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Most vegetables need to be blanched before freezing. The exceptions that I can think of off the top of my head are onions and peppers. I LOVE having peppers and onions in the freezer in the winter. I grab a handful to add to eggs, or to saute for a sauce. Fruit can be frozen raw or cooked.

Here is lots of information you can trust for freezing food for the best results of safety and best taste.

I am always so happy to have a little bit of the Farm in my freezer during those long winter months when I am longing for some kale or beans or chard.

Put some of your bounty in the freezer, I know you will be glad you did.

Have a great week.

Mo

 

 

 

Posted in 2017, Farm, Newsletter, Recipes, Storage and Preparation

Important Fruit Share Update

Correction: I put out some misinformation in my original post. We are only doing a 10-lb box of fruit this week–not next week. You will only get fruit next week if you have a Biweekly B fruit share. ~Amy

Our fruit share is going to look a little different this year than it normally does. Remember that wintery weather we got at the end of May? Well, we’re still suffering the consequences of that weather now. The apple trees on the Western Slope were all in bloom when we got that cold weather and it killed most of the apple blossoms.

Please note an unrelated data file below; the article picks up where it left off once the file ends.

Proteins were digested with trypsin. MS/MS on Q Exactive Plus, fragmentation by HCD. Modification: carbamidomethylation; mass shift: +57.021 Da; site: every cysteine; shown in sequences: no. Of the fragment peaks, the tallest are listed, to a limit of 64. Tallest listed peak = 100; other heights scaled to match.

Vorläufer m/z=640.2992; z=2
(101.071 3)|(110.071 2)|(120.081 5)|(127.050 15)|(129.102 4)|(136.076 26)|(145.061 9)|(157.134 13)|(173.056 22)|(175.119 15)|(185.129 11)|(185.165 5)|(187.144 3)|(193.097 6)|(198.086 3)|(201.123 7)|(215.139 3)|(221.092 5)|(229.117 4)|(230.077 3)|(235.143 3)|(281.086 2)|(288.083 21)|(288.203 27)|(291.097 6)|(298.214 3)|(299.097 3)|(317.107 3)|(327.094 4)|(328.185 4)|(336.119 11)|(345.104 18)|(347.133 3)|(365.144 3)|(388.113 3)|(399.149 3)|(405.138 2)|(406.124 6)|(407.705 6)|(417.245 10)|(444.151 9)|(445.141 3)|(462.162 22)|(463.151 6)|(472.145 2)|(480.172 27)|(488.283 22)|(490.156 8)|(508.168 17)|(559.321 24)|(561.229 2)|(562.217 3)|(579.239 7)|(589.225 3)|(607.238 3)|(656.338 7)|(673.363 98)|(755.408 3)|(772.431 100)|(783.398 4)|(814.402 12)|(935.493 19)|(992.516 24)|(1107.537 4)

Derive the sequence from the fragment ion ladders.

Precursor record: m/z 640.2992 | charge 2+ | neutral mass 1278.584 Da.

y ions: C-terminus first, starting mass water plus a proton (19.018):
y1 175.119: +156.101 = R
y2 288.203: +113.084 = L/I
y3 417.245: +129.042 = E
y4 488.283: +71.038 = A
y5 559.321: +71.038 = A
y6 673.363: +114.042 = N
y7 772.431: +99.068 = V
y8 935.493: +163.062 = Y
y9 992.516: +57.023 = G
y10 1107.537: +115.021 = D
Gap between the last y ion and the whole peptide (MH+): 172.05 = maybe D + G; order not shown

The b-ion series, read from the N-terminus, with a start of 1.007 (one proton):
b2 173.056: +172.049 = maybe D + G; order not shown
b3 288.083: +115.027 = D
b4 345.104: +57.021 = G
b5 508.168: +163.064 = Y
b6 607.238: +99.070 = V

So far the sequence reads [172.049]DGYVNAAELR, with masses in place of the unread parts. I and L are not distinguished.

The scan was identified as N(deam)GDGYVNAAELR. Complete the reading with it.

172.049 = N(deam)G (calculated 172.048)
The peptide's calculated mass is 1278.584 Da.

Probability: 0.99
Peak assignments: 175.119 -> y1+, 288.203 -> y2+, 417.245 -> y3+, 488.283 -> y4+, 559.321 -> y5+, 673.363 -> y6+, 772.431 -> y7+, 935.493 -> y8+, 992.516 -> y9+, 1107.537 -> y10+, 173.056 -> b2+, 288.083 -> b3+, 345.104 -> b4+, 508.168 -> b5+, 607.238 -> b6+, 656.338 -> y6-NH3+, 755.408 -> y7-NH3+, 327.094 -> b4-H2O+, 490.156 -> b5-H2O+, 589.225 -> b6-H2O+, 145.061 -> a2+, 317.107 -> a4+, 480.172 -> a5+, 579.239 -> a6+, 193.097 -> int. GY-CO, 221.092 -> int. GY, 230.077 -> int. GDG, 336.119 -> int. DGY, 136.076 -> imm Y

Our fruit growers have crop insurance and they’re going to use that crop insurance this year. They are filing a claim for a 100% loss on their apple crop. That means that even though they do have some apples, they are not allowed to harvest a single apple for sale to us.

How does this affect the fruit share? Our fruit share is set up to deliver $13.80 worth of fruit each week for 12 weeks. We will not be able to do the full 12 weeks of fruit–we will be short a few weeks. To make up for that, we will deliver a large $$ amount of fruit this week. This week the fruit shares will be receiving 10-lb boxes of peaches. So even though you won’t receive the full 12 weeks, you should still get the full monetary value for the fruit share.

What are you going to do with all those peaches?? Check out the peach recipes and storage tips on our food blog. I know what I’m going to do with my extra peaches–peach milkshakes! Yum!

 

Posted in 2017, Newsletter